One of the platforms at Ravenswood station is seen circa the 1910s. The photo was included in the brochure Bird's Eye View of the Elevated Railroads, Parks and Boulevards of Chicago, issued by the Chicago Elevated R.R. Advertising company to promote poster advertising along the elevated system, which explains the abundance of advertising posters in this view. For a larger view, click here. (Photo from the JJ Sedelmaier Collection)

Ravenswood (4600N/1800W)
Wilson Avenue and Ravenswood Avenue, Ravenswood

Service Notes:

North Side Division, Ravenswood branch

Quick Facts:

Address: 4530 N. Ravenswood Avenue
Established: May 18, 1907
Original Line: Northwestern Elevated Railroad, Ravenswood branch
Previous Names: none
Skip-Stop Type: n/a
Rebuilt: n/a
Status: Demolished


Ravenswood opened with the initial construction of the Ravenswood branch of the Northwestern Elevated, which was placed into service May 18, 1907. In most respects, the Ravenswood station was typical of the elevated stations built for the Ravenswood branch except for how the station was sited. Rather than being located at a cross-street with the station house under the elevated structure fronting on the perpendicular thoroughfare, the station was located mid-block, south of Wilson Avenue. The station was most likely located here because the Ravenswood station on the Chicago & North Western Railroad was originally located south of Wilson Avenue, across from the "L" station's location; the Northwestern Elevated probably saw the steam railroad's station as a potential traffic generator. (The Ravenswood station, with commuter service now operated by the Union Pacific on behalf of Metra, was later relocated two blocks north to between Leland and Lawrence.) The station house was under the elevated structure, but faced Ravenswood Avenue, the street paralleling the elevated line. Because the "L" structure was adjacent to the alley between Ravenswood and Wolcott avenues, the station house was set back from the street approximately 110-feet rather than fronting the property line, requiring a long walkway connecting the station house to the sidewalk.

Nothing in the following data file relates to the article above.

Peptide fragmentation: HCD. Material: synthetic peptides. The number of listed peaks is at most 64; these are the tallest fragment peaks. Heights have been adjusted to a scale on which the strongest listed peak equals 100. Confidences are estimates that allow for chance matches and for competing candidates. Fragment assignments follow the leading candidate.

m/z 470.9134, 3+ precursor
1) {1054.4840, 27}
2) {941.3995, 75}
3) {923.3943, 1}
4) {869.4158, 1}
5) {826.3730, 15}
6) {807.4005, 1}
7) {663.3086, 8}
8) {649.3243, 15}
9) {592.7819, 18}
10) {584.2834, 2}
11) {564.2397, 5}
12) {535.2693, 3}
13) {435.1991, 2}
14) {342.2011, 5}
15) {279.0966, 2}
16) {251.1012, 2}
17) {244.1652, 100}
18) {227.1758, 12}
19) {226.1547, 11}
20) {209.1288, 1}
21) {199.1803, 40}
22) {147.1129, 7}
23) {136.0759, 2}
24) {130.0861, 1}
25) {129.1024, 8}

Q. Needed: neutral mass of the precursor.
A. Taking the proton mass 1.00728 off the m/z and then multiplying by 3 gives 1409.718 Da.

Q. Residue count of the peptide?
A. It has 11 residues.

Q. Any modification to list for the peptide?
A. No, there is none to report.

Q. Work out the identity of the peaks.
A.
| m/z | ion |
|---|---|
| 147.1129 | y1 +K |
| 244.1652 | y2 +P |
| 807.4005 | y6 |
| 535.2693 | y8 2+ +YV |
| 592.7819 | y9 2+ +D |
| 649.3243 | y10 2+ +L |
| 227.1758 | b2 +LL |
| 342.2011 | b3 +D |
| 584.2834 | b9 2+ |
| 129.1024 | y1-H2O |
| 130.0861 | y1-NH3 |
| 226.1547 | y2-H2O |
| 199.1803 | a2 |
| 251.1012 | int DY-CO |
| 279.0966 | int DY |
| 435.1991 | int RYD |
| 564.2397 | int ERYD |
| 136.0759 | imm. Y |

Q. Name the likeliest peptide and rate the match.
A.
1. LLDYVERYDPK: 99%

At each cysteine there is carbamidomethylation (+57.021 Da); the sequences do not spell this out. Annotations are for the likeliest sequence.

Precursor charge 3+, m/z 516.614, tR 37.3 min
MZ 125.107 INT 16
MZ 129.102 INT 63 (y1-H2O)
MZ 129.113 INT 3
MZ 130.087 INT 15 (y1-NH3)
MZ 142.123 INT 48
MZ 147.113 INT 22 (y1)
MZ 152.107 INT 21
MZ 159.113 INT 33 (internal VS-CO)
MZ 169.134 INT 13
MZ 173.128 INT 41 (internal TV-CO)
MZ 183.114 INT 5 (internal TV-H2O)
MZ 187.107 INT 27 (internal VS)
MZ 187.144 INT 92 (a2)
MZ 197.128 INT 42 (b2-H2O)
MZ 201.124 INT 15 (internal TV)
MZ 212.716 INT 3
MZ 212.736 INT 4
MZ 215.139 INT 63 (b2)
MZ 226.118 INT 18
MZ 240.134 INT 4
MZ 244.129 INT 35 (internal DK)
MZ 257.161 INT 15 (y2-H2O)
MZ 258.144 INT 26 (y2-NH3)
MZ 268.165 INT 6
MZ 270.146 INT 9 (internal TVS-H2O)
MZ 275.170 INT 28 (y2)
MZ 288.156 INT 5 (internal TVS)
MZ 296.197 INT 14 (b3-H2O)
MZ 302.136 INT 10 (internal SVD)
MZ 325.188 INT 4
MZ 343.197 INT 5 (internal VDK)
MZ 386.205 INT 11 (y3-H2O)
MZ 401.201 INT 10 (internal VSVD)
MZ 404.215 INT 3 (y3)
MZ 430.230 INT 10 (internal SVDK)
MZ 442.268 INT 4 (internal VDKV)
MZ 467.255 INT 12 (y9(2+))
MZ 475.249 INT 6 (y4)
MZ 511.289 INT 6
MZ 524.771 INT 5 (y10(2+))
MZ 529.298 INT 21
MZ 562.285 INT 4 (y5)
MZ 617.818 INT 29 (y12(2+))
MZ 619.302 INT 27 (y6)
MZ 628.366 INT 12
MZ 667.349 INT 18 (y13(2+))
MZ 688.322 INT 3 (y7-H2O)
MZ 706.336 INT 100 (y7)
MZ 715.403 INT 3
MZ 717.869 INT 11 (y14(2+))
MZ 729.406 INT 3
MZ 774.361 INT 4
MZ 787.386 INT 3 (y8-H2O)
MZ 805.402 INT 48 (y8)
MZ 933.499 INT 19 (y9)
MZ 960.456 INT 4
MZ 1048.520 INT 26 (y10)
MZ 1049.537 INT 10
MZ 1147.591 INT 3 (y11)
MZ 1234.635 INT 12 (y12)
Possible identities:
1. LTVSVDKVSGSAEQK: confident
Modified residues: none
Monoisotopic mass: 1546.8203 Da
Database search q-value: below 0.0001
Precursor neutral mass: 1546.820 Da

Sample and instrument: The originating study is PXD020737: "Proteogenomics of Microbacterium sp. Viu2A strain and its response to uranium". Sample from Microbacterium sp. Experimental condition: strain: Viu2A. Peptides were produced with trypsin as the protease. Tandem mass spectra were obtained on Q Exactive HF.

The headhouse was of a modest size and scale, relating to its role as a modest neighborhood station. The building's exterior was constructed of dark brick and had a fairly simple design. The walls were largely unadorned, except for simple ornamentation around the cornice, belt rail, and in the hood over the front entrance, all of which was executed in the same brick as the rest of the exterior. The doors had multi-pane windows. The interior of the station was similarly modest. As built, there were two open areas on either side of the doors at the front for circulation and concessions. The interior then narrowed into the fare control with agent's booth in the center. The interior walls were clad in glazed brick. A large, bracketed, heavy wood beam ran across width of the interior in the center, relating a Craftsman-influence to the simple design.

The original canopies, which were typical of the 1907 Ravenswood branch stations, featured a gently curved roof with latticed support columns and framing. The platform railings consisted of flat panels alternated with thin balustrades and sunflower rosettes.

Ravenswood survived the CTA's 1947 takeover, but was one of 23 stations closed in their North-South Route service revision August 1, 1949. The concept of "local" stations, of which Ravenswood's low usage was only suited, was not a part of the A/B skip stop concept and the station was closed.